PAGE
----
Scattered around the city there are various popup Lennon Walls where protesters have put sticky notes and posters up showcasing police brutality, their demands and offer more of an understanding as to why this is happening. It’s pretty cool to see actually but do bear in mind these can become hotspots for disruption.

Protests

This might sound kind of obvious but there will be demonstrations around the city that aren’t the scheduled large-scale protests. We bumped into a few smaller groups with signs outside government buildings for example. It was interesting to hear their peaceful voices compared to the footage you are shown on the news.

An example of one Lennon Wall

Advice for travelling to Hong Kong during protests

Above all, we recommend following the police force on Twitter (@HKPoliceForce), the HK Free Press and check up on the Hong Kong Subreddit which is updated regularly with protest info and schedules. Aside from that, the following are some key tips to make travelling to Hong Kong during protests a bit easier.

  • Avoid protests no matter how small
  • Stay updated with news and your country’s embassy
  • Don’t wear black or white tops on protest days (this wasn’t a problem on regular days)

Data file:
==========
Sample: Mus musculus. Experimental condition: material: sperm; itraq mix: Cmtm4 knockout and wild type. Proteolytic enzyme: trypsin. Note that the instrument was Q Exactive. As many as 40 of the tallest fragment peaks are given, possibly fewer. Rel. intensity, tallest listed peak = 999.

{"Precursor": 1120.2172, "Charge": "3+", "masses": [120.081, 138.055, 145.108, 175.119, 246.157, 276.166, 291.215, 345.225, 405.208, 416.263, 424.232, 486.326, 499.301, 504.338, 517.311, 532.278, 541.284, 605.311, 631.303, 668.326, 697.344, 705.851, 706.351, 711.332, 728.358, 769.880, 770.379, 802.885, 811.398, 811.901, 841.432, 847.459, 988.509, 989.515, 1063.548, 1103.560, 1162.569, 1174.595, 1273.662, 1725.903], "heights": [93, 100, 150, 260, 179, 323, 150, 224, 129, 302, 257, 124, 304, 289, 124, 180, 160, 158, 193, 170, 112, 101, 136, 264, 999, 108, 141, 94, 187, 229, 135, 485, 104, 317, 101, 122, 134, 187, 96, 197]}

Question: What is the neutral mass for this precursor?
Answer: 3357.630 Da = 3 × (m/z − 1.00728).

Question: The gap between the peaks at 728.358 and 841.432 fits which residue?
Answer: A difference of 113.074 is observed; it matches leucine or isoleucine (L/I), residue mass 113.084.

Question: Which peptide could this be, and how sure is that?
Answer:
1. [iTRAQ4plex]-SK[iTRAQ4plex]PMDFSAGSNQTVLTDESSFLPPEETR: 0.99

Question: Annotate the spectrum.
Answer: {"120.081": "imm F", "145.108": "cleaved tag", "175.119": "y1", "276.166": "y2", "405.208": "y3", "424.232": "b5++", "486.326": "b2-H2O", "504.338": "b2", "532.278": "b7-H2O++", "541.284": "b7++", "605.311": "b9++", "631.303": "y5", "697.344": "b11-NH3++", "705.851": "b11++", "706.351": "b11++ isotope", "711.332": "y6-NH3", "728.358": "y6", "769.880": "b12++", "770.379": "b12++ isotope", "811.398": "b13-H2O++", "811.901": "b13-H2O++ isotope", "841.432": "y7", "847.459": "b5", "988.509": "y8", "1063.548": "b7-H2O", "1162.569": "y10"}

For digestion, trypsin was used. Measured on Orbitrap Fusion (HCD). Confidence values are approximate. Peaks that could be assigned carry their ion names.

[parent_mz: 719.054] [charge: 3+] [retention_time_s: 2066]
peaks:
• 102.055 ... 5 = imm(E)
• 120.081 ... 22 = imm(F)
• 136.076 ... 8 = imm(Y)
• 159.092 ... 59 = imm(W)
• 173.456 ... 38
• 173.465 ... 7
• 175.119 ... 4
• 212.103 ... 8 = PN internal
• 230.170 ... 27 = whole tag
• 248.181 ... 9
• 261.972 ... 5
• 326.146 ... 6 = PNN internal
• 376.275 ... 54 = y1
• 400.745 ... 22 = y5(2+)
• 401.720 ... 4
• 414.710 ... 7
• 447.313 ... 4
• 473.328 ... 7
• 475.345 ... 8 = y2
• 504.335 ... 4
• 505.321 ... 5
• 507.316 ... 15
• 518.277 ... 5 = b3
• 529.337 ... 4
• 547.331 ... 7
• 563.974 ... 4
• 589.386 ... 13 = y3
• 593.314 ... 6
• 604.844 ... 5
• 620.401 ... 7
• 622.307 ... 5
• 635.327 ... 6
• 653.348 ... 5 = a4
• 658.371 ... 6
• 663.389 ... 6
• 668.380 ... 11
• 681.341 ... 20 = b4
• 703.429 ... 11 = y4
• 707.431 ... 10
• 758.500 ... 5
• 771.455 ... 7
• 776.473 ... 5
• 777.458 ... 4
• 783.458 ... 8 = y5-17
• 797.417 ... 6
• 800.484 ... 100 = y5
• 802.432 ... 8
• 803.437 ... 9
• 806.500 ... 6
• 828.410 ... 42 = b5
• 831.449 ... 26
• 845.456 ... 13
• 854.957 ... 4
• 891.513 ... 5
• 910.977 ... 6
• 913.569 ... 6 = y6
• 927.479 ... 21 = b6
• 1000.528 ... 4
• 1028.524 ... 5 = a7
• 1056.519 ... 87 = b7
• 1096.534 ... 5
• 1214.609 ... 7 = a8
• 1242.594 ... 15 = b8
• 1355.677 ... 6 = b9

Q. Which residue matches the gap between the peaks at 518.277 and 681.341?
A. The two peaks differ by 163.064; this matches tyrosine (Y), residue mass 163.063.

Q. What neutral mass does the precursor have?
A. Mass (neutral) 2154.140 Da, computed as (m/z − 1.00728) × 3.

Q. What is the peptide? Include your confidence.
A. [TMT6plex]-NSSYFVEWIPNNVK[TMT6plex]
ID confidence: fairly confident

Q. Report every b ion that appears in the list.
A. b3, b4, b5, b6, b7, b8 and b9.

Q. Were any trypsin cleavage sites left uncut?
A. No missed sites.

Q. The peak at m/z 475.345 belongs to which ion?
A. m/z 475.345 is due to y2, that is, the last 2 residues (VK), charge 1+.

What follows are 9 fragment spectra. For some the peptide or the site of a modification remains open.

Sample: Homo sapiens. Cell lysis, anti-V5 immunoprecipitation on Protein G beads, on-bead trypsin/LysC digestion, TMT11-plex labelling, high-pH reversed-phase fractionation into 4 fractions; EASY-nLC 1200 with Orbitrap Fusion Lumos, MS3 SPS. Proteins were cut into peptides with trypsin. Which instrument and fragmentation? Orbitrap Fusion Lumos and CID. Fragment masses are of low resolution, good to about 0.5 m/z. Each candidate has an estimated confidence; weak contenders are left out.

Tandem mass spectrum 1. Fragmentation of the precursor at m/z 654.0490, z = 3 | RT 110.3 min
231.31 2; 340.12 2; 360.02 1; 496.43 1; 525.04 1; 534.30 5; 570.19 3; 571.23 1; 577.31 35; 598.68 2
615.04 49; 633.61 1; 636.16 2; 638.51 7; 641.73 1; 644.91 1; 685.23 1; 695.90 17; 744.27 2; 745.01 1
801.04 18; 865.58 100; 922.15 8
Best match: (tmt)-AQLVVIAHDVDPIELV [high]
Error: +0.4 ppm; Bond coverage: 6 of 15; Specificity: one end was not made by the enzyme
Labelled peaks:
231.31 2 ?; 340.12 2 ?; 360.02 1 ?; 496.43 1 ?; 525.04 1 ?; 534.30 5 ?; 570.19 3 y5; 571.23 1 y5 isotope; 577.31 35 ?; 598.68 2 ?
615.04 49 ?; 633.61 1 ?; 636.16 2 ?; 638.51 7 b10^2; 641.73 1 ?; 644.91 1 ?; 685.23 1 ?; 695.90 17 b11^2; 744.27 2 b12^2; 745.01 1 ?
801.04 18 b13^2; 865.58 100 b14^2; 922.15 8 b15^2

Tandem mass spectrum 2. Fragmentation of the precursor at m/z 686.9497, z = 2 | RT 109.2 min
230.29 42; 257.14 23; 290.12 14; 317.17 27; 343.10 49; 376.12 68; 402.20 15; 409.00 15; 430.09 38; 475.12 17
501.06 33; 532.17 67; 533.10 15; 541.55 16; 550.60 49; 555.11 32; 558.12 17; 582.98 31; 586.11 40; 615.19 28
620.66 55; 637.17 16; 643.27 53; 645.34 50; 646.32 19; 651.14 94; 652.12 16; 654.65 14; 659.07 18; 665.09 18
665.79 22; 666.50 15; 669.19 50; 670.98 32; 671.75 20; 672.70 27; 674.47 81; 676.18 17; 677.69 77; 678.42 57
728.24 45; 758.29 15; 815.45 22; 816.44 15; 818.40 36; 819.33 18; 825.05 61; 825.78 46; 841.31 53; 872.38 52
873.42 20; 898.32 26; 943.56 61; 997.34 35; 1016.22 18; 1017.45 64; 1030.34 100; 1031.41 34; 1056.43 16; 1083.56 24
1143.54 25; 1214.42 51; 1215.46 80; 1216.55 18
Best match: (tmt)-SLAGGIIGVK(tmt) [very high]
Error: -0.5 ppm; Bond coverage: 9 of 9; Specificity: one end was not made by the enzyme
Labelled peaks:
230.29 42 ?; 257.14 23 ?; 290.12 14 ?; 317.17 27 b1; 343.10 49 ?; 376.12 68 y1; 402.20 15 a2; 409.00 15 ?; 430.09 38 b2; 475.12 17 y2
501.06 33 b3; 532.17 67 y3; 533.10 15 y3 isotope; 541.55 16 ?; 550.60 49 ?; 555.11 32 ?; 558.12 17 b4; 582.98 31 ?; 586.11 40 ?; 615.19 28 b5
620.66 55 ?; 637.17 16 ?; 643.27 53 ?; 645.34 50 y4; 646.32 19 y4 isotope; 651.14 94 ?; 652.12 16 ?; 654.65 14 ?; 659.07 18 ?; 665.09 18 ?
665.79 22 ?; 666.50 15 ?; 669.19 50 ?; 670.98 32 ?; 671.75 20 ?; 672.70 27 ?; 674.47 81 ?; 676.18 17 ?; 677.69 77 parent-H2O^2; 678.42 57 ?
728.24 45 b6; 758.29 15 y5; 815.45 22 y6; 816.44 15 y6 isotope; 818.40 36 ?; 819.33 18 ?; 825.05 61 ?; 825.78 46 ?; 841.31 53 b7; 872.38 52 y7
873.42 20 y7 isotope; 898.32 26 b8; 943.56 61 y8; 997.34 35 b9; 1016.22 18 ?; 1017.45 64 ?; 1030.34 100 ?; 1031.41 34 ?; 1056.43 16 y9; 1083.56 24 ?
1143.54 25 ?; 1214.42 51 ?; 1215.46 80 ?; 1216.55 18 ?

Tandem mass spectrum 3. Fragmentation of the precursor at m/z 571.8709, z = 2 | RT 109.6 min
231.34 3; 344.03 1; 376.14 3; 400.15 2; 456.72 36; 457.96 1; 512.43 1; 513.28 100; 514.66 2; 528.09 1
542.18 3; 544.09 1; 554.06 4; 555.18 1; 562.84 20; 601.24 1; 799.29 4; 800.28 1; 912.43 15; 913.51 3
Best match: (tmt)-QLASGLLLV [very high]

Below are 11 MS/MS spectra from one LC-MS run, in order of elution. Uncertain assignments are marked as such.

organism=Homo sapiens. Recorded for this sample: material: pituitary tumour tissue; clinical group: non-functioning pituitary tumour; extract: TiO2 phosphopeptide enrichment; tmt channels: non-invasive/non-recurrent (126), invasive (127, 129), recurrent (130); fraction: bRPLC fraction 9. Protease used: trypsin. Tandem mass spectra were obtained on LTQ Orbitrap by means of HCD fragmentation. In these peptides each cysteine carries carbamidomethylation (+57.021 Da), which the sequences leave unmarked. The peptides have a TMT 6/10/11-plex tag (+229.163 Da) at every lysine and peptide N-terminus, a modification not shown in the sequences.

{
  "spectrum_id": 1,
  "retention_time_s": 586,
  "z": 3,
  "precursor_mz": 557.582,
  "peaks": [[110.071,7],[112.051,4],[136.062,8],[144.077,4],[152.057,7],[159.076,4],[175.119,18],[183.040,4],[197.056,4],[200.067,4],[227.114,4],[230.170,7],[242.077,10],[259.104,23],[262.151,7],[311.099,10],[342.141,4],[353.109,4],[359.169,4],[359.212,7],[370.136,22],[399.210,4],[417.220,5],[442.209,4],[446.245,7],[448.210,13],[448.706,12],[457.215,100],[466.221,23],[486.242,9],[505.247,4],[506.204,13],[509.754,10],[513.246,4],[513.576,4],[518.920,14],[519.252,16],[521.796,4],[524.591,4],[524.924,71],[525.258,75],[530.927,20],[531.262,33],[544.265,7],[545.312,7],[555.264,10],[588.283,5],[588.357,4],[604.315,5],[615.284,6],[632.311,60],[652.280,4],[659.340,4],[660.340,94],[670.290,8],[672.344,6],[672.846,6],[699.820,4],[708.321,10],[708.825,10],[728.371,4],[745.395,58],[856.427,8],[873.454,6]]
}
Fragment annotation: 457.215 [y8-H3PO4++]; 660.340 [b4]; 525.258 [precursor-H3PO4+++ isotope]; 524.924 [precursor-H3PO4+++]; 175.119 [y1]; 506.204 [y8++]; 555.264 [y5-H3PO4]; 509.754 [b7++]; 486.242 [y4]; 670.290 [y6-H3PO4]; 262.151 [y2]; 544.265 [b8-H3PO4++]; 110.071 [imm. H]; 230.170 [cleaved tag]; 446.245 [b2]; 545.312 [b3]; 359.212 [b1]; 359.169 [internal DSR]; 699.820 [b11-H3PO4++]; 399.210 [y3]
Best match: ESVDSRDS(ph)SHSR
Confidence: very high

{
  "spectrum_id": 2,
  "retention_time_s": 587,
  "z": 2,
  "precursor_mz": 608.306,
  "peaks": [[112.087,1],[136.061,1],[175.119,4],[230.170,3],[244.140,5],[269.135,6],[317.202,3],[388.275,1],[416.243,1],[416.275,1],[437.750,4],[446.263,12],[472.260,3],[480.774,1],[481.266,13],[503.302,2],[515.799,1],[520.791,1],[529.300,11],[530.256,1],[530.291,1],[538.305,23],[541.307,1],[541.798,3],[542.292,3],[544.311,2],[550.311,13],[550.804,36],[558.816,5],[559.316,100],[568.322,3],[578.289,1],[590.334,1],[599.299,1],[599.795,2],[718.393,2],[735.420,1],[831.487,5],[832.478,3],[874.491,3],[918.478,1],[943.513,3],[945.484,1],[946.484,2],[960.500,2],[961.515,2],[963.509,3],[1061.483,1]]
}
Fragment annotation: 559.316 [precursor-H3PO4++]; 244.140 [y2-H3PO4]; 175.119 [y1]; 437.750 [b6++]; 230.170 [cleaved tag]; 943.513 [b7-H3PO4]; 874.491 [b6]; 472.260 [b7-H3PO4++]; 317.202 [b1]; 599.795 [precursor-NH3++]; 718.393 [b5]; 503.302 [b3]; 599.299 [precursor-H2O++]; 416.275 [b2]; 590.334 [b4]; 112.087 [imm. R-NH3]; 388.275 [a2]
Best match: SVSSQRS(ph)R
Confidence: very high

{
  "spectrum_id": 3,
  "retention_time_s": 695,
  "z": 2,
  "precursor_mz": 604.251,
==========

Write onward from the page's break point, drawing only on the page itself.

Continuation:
• Don’t wear face masks which are banned by the government
  • Avoid discussion of the activity on social media as this may be reviewed
  • Use Google Maps to find new routes to avoid trouble areas
  • Take shelter in hotels if things get bad
  • Be prepared with proof of travel (e.g. boarding passes or email confirmations) at airports and train stations
  • Be extra vigilant on weekends when most protest action takes place
  • Be aware when you are near a Government building as these can become hotspots for trouble

Our close encounter with the protests

Like I mentioned earlier, we had one close shave, which was when we visited a shopping mall for some lunch and a coffee. We were sat with a bunch of locals who were in a homework club as we munched on some sarnies. We decided to leave around 2pm to go and take a look at some street art. We hopped over to the nearest metro station and there was a group of around ten young voices shouting loudly. It was the usual “Free Hong Kong” with some other chants we couldn’t understand. The group quickly grew and we noticed locals were very swiftly moving out of this area. That was all the warning we needed. You could genuinely feel the atmosphere start to turn.

Not long after that, the Sha Tin MTR station and local shopping mall were vandalised and became the sites of a big tear-gas-filled clash with the police. Chinese-owned businesses were getting targeted and flags were being burned. This would have been terrifying to be a part of, but we fairly easily avoided it and is the closest we came to any danger. Our time in Hong Kong was brief but beautiful. The city is stunning and there are so many incredible sights to see and it is a massive shame that these demonstrations are affecting tourism. But at the end of the day, this is going to be a huge part of this city’s history, I only hope it ends peacefully.